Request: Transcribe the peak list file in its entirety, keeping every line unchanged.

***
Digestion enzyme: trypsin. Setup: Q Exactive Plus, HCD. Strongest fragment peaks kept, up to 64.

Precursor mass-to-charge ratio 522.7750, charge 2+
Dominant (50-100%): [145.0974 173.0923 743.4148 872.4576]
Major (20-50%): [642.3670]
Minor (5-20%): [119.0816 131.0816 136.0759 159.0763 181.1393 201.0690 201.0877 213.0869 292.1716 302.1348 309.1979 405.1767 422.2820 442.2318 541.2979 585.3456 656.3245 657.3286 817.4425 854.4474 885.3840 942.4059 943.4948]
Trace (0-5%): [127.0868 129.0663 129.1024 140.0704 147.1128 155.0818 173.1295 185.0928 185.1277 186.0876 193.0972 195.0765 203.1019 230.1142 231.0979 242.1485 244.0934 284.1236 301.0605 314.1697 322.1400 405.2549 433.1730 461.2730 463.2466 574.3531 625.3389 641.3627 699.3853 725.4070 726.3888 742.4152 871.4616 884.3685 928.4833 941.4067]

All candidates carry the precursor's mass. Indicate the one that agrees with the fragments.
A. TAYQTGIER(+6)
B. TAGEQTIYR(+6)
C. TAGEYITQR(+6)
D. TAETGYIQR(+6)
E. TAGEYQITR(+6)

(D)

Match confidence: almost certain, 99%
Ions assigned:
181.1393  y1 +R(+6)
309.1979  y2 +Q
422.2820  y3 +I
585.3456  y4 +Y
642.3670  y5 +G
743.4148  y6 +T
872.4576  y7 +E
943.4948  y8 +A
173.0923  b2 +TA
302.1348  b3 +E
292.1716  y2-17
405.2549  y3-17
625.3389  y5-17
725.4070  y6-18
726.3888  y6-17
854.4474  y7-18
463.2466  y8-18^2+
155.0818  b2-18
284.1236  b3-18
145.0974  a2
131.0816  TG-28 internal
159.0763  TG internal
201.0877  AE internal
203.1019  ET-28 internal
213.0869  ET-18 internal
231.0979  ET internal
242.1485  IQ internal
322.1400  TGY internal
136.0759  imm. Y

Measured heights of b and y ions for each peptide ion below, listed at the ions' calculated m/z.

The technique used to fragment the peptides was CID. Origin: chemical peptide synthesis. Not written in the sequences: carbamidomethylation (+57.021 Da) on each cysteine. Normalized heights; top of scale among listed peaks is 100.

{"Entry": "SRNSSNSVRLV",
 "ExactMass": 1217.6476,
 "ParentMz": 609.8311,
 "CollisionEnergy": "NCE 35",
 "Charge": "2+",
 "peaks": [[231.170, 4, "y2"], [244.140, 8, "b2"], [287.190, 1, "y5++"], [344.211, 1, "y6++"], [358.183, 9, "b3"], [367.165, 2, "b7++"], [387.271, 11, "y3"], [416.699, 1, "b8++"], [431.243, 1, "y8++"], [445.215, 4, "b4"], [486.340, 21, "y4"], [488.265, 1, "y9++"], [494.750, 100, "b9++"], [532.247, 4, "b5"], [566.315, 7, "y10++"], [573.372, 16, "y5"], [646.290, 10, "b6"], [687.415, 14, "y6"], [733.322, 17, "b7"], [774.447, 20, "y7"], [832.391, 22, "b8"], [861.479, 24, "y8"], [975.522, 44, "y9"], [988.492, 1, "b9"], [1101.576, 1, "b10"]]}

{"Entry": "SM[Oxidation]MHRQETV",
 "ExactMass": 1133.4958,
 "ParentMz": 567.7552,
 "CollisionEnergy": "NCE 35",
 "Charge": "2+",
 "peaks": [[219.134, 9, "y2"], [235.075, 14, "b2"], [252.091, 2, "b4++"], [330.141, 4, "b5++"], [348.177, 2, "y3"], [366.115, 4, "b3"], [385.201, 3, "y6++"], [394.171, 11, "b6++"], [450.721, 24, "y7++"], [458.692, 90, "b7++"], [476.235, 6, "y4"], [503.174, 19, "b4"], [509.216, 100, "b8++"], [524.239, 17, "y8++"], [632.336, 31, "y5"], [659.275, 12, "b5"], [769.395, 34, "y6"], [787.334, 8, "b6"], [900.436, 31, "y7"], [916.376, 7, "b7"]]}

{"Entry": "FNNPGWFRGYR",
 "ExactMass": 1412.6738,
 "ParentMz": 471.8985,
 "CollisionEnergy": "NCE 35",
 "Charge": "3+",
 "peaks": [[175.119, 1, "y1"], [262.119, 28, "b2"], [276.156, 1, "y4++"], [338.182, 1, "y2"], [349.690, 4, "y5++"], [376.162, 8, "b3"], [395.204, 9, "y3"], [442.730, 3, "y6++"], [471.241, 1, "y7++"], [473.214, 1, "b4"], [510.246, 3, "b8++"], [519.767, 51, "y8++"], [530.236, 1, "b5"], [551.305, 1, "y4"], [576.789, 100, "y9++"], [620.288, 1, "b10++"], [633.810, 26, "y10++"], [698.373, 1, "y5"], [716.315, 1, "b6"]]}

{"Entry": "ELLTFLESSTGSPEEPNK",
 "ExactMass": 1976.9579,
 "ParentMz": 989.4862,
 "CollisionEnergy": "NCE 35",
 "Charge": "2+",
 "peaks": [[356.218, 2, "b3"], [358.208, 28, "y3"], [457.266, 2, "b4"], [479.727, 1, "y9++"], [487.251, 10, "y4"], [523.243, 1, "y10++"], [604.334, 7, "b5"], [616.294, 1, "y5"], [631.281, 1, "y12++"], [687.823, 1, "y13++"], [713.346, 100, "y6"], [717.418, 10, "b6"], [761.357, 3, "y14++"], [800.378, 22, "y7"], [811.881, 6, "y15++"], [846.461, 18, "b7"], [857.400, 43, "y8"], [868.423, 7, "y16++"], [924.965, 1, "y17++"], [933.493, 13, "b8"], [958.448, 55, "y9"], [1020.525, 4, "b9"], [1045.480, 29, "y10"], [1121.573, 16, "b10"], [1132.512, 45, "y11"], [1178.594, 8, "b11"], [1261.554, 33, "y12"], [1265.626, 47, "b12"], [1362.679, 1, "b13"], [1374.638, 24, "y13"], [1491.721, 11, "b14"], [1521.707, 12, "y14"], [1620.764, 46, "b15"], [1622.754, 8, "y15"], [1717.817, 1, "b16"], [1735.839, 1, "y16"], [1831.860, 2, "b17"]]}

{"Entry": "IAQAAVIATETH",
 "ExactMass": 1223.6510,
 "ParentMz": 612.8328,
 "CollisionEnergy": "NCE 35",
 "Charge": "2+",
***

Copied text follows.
Digestion enzyme: trypsin. Setup: Q Exactive Plus, HCD. Strongest fragment peaks kept, up to 64.

Precursor mass-to-charge ratio 522.7750, charge 2+
Dominant (50-100%): [145.0974 173.0923 743.4148 872.4576]
Major (20-50%): [642.3670]
Minor (5-20%): [119.0816 131.0816 136.0759 159.0763 181.1393 201.0690 201.0877 213.0869 292.1716 302.1348 309.1979 405.1767 422.2820 442.2318 541.2979 585.3456 656.3245 657.3286 817.4425 854.4474 885.3840 942.4059 943.4948]
Trace (0-5%): [127.0868 129.0663 129.1024 140.0704 147.1128 155.0818 173.1295 185.0928 185.1277 186.0876 193.0972 195.0765 203.1019 230.1142 231.0979 242.1485 244.0934 284.1236 301.0605 314.1697 322.1400 405.2549 433.1730 461.2730 463.2466 574.3531 625.3389 641.3627 699.3853 725.4070 726.3888 742.4152 871.4616 884.3685 928.4833 941.4067]

All candidates carry the precursor's mass. Indicate the one that agrees with the fragments.
A. TAYQTGIER(+6)
B. TAGEQTIYR(+6)
C. TAGEYITQR(+6)
D. TAETGYIQR(+6)
E. TAGEYQITR(+6)

(D)

Match confidence: almost certain, 99%
Ions assigned:
181.1393  y1 +R(+6)
309.1979  y2 +Q
422.2820  y3 +I
585.3456  y4 +Y
642.3670  y5 +G
743.4148  y6 +T
872.4576  y7 +E
943.4948  y8 +A
173.0923  b2 +TA
302.1348  b3 +E
292.1716  y2-17
405.2549  y3-17
625.3389  y5-17
725.4070  y6-18
726.3888  y6-17
854.4474  y7-18
463.2466  y8-18^2+
155.0818  b2-18
284.1236  b3-18
145.0974  a2
131.0816  TG-28 internal
159.0763  TG internal
201.0877  AE internal
203.1019  ET-28 internal
213.0869  ET-18 internal
231.0979  ET internal
242.1485  IQ internal
322.1400  TGY internal
136.0759  imm. Y

Measured heights of b and y ions for each peptide ion below, listed at the ions' calculated m/z.

The technique used to fragment the peptides was CID. Origin: chemical peptide synthesis. Not written in the sequences: carbamidomethylation (+57.021 Da) on each cysteine. Normalized heights; top of scale among listed peaks is 100.

{"Entry": "SRNSSNSVRLV",
 "ExactMass": 1217.6476,
 "ParentMz": 609.8311,
 "CollisionEnergy": "NCE 35",
 "Charge": "2+",
 "peaks": [[231.170, 4, "y2"], [244.140, 8, "b2"], [287.190, 1, "y5++"], [344.211, 1, "y6++"], [358.183, 9, "b3"], [367.165, 2, "b7++"], [387.271, 11, "y3"], [416.699, 1, "b8++"], [431.243, 1, "y8++"], [445.215, 4, "b4"], [486.340, 21, "y4"], [488.265, 1, "y9++"], [494.750, 100, "b9++"], [532.247, 4, "b5"], [566.315, 7, "y10++"], [573.372, 16, "y5"], [646.290, 10, "b6"], [687.415, 14, "y6"], [733.322, 17, "b7"], [774.447, 20, "y7"], [832.391, 22, "b8"], [861.479, 24, "y8"], [975.522, 44, "y9"], [988.492, 1, "b9"], [1101.576, 1, "b10"]]}

{"Entry": "SM[Oxidation]MHRQETV",
 "ExactMass": 1133.4958,
 "ParentMz": 567.7552,
 "CollisionEnergy": "NCE 35",
 "Charge": "2+",
 "peaks": [[219.134, 9, "y2"], [235.075, 14, "b2"], [252.091, 2, "b4++"], [330.141, 4, "b5++"], [348.177, 2, "y3"], [366.115, 4, "b3"], [385.201, 3, "y6++"], [394.171, 11, "b6++"], [450.721, 24, "y7++"], [458.692, 90, "b7++"], [476.235, 6, "y4"], [503.174, 19, "b4"], [509.216, 100, "b8++"], [524.239, 17, "y8++"], [632.336, 31, "y5"], [659.275, 12, "b5"], [769.395, 34, "y6"], [787.334, 8, "b6"], [900.436, 31, "y7"], [916.376, 7, "b7"]]}

{"Entry": "FNNPGWFRGYR",
 "ExactMass": 1412.6738,
 "ParentMz": 471.8985,
 "CollisionEnergy": "NCE 35",
 "Charge": "3+",
 "peaks": [[175.119, 1, "y1"], [262.119, 28, "b2"], [276.156, 1, "y4++"], [338.182, 1, "y2"], [349.690, 4, "y5++"], [376.162, 8, "b3"], [395.204, 9, "y3"], [442.730, 3, "y6++"], [471.241, 1, "y7++"], [473.214, 1, "b4"], [510.246, 3, "b8++"], [519.767, 51, "y8++"], [530.236, 1, "b5"], [551.305, 1, "y4"], [576.789, 100, "y9++"], [620.288, 1, "b10++"], [633.810, 26, "y10++"], [698.373, 1, "y5"], [716.315, 1, "b6"]]}

{"Entry": "ELLTFLESSTGSPEEPNK",
 "ExactMass": 1976.9579,
 "ParentMz": 989.4862,
 "CollisionEnergy": "NCE 35",
 "Charge": "2+",
 "peaks": [[356.218, 2, "b3"], [358.208, 28, "y3"], [457.266, 2, "b4"], [479.727, 1, "y9++"], [487.251, 10, "y4"], [523.243, 1, "y10++"], [604.334, 7, "b5"], [616.294, 1, "y5"], [631.281, 1, "y12++"], [687.823, 1, "y13++"], [713.346, 100, "y6"], [717.418, 10, "b6"], [761.357, 3, "y14++"], [800.378, 22, "y7"], [811.881, 6, "y15++"], [846.461, 18, "b7"], [857.400, 43, "y8"], [868.423, 7, "y16++"], [924.965, 1, "y17++"], [933.493, 13, "b8"], [958.448, 55, "y9"], [1020.525, 4, "b9"], [1045.480, 29, "y10"], [1121.573, 16, "b10"], [1132.512, 45, "y11"], [1178.594, 8, "b11"], [1261.554, 33, "y12"], [1265.626, 47, "b12"], [1362.679, 1, "b13"], [1374.638, 24, "y13"], [1491.721, 11, "b14"], [1521.707, 12, "y14"], [1620.764, 46, "b15"], [1622.754, 8, "y15"], [1717.817, 1, "b16"], [1735.839, 1, "y16"], [1831.860, 2, "b17"]]}

{"Entry": "IAQAAVIATETH",
 "ExactMass": 1223.6510,
 "ParentMz": 612.8328,
 "CollisionEnergy": "NCE 35",
 "Charge": "2+",